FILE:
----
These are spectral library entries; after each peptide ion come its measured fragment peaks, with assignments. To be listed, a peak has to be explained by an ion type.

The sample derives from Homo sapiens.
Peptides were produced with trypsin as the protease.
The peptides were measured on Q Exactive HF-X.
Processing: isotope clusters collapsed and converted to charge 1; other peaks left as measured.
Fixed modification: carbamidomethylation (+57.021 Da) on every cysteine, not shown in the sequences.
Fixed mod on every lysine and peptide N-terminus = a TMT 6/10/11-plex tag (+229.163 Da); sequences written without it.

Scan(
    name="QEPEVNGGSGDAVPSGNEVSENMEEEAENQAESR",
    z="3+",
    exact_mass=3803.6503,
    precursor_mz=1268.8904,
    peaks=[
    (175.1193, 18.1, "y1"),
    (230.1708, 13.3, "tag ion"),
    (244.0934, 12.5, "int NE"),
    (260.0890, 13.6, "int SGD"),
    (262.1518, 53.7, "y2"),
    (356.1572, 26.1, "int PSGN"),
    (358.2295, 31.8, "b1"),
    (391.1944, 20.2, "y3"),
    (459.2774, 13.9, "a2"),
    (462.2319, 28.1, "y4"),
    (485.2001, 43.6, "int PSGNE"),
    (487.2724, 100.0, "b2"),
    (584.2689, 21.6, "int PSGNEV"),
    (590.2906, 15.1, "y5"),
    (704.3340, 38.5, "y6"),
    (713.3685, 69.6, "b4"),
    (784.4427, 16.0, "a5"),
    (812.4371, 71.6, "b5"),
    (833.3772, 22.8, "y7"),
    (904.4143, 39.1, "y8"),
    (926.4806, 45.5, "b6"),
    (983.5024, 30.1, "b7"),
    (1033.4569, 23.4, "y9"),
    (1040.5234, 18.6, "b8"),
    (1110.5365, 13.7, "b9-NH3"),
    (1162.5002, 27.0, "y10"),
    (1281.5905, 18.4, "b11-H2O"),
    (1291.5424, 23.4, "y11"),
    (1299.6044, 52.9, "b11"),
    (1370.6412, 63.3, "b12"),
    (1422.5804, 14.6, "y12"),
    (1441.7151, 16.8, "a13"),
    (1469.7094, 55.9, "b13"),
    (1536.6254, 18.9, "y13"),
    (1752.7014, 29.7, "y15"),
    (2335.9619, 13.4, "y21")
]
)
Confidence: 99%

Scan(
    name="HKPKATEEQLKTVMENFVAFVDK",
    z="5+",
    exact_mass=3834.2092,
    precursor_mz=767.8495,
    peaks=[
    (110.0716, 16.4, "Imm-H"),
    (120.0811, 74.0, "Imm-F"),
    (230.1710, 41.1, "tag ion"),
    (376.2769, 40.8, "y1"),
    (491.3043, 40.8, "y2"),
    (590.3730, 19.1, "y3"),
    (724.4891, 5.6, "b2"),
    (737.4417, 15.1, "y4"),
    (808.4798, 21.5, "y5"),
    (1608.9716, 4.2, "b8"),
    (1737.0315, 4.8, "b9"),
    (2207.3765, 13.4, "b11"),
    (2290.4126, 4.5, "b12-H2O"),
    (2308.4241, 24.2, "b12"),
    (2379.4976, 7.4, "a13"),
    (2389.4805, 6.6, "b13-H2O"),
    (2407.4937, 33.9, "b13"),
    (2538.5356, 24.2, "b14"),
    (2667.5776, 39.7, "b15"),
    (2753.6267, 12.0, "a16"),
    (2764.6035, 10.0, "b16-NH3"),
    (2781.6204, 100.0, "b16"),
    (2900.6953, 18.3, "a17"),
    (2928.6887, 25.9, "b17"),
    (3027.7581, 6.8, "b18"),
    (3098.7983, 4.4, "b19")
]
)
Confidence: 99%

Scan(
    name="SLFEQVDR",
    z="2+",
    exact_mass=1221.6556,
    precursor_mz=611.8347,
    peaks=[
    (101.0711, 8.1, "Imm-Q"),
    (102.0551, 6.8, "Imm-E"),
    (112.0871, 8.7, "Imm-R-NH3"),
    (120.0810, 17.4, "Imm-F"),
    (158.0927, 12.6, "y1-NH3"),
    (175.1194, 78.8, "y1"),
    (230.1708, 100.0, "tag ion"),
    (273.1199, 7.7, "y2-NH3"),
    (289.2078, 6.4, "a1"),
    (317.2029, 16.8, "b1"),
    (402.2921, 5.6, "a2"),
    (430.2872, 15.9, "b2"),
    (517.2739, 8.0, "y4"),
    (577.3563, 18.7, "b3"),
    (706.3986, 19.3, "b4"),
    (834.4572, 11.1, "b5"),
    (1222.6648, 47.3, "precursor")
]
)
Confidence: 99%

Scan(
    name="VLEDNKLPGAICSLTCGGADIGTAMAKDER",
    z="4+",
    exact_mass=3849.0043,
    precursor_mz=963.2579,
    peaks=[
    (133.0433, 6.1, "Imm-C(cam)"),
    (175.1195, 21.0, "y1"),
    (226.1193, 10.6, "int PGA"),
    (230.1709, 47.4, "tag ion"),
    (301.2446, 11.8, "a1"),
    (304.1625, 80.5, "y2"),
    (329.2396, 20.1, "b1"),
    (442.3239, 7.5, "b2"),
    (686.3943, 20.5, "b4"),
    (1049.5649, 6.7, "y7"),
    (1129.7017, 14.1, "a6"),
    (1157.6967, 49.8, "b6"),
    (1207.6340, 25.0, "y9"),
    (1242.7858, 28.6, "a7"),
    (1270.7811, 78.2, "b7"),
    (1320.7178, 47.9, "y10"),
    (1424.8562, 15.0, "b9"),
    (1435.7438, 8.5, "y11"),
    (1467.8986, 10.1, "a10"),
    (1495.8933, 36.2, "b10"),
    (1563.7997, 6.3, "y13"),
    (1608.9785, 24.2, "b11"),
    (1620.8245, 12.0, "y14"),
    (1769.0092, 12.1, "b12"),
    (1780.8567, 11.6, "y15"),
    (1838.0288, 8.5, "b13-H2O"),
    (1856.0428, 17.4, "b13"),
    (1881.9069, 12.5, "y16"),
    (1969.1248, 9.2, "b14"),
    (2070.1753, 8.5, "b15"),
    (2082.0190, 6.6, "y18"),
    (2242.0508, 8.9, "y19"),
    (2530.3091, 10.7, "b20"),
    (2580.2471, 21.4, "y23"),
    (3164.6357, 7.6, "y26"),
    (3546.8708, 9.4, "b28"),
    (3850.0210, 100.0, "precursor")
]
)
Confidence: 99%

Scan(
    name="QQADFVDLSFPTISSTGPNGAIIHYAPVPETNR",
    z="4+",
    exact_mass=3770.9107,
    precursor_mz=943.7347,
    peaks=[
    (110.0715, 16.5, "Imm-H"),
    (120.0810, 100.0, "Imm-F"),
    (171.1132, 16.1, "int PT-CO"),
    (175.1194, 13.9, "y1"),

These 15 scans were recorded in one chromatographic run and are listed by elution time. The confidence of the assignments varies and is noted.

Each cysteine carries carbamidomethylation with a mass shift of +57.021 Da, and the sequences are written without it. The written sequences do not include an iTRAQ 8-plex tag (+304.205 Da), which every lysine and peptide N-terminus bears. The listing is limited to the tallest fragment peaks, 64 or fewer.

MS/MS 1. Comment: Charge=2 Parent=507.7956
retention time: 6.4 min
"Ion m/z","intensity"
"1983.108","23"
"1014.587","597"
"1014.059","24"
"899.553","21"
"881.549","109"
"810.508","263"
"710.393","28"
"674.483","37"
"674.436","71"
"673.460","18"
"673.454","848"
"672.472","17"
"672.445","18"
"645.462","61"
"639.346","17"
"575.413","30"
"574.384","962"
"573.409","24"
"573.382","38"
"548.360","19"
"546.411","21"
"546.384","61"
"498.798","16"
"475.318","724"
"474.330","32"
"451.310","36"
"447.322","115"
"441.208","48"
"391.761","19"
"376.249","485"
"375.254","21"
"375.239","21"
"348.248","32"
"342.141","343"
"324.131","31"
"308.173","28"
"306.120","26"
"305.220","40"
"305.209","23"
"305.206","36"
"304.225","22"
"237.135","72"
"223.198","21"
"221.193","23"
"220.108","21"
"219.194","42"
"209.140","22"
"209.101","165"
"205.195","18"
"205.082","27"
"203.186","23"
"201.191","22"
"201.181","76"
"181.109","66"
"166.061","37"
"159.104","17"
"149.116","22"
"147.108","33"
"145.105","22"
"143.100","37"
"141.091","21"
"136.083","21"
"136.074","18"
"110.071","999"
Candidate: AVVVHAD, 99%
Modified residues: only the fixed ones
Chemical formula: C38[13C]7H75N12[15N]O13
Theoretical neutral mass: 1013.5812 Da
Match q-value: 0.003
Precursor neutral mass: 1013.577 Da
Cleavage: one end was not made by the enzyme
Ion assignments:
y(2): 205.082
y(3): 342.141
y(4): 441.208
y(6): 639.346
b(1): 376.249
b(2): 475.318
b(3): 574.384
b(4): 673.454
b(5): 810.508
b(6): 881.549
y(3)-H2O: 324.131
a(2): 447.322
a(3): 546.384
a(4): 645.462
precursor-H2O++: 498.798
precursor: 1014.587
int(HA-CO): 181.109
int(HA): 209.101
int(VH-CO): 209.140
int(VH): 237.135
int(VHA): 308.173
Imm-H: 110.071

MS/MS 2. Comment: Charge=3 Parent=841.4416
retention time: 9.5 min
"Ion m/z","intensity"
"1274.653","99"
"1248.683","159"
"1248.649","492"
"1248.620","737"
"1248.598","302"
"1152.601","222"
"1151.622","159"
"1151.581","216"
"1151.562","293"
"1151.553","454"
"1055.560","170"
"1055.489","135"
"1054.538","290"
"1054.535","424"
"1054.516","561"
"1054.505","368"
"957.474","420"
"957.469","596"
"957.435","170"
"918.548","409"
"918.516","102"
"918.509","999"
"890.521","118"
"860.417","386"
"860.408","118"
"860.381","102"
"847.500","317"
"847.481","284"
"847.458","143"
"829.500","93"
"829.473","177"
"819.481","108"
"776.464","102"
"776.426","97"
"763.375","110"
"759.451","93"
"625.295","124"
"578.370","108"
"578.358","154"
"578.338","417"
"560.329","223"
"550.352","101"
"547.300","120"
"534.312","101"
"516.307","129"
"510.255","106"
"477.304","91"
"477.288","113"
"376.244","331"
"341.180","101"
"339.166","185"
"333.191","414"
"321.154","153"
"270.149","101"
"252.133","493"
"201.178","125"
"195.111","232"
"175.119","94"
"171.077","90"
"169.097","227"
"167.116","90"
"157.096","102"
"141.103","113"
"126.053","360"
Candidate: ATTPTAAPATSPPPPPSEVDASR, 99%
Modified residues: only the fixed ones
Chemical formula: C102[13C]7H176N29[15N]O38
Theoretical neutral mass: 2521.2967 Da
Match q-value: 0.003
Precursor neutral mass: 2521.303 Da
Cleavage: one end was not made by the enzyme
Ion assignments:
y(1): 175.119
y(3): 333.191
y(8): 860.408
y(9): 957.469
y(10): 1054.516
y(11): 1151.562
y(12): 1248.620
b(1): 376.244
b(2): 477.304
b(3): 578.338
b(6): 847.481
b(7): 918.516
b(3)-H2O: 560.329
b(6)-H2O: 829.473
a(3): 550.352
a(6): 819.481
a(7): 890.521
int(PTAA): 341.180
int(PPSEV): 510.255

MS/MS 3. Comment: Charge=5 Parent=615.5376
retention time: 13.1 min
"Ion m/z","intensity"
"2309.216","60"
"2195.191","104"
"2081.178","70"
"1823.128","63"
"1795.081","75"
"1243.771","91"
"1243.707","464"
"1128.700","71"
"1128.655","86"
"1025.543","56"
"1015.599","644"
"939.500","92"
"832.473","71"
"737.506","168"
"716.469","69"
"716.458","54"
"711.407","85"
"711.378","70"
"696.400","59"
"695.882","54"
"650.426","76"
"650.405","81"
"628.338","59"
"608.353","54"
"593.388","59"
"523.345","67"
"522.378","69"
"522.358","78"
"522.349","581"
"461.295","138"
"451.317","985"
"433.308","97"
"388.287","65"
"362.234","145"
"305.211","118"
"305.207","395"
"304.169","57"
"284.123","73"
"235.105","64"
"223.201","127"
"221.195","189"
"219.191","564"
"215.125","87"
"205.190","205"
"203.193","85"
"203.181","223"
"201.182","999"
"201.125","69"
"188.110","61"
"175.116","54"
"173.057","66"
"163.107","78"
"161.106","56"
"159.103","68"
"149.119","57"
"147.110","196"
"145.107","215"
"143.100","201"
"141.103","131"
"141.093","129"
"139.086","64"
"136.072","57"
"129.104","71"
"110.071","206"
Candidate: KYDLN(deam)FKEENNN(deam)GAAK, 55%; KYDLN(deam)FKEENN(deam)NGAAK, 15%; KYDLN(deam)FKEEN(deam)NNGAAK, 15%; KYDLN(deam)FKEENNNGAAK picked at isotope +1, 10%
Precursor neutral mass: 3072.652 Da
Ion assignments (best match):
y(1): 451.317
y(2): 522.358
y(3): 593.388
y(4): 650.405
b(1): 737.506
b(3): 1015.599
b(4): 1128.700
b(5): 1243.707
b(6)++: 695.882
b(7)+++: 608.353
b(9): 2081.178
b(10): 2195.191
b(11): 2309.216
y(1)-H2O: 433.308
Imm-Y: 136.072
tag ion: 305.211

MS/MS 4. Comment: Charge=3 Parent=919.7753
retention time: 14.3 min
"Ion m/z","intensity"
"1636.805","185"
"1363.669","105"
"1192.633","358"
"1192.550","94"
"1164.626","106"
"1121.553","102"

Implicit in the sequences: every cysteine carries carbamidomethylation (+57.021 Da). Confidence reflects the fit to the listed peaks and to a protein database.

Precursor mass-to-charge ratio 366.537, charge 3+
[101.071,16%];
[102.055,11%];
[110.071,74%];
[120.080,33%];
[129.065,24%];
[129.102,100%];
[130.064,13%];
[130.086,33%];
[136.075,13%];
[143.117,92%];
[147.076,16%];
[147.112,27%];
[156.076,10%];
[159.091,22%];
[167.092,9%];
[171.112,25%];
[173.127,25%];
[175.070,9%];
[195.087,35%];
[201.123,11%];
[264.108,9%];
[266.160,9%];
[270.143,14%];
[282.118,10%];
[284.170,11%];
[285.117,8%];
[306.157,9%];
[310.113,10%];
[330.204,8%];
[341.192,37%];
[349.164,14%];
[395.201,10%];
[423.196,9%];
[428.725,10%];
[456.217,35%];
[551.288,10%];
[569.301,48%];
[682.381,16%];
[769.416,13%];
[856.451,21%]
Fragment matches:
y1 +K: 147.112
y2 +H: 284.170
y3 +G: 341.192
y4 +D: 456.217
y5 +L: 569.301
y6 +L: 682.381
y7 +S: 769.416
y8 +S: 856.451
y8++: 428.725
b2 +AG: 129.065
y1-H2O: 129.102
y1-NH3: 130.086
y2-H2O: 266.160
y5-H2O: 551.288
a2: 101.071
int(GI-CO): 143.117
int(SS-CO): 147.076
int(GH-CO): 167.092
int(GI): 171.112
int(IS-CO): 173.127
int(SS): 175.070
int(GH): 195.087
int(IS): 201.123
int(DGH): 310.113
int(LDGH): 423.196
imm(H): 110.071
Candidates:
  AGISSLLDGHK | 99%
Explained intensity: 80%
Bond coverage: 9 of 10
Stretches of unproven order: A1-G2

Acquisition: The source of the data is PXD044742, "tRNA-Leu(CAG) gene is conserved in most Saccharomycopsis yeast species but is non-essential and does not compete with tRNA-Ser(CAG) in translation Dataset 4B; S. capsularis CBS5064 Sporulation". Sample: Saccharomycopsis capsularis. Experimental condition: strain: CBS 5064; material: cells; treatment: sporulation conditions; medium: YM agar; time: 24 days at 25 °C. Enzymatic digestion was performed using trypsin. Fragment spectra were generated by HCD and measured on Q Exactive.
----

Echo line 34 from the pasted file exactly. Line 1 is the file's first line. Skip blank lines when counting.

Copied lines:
    (926.4806, 45.5, "b6"),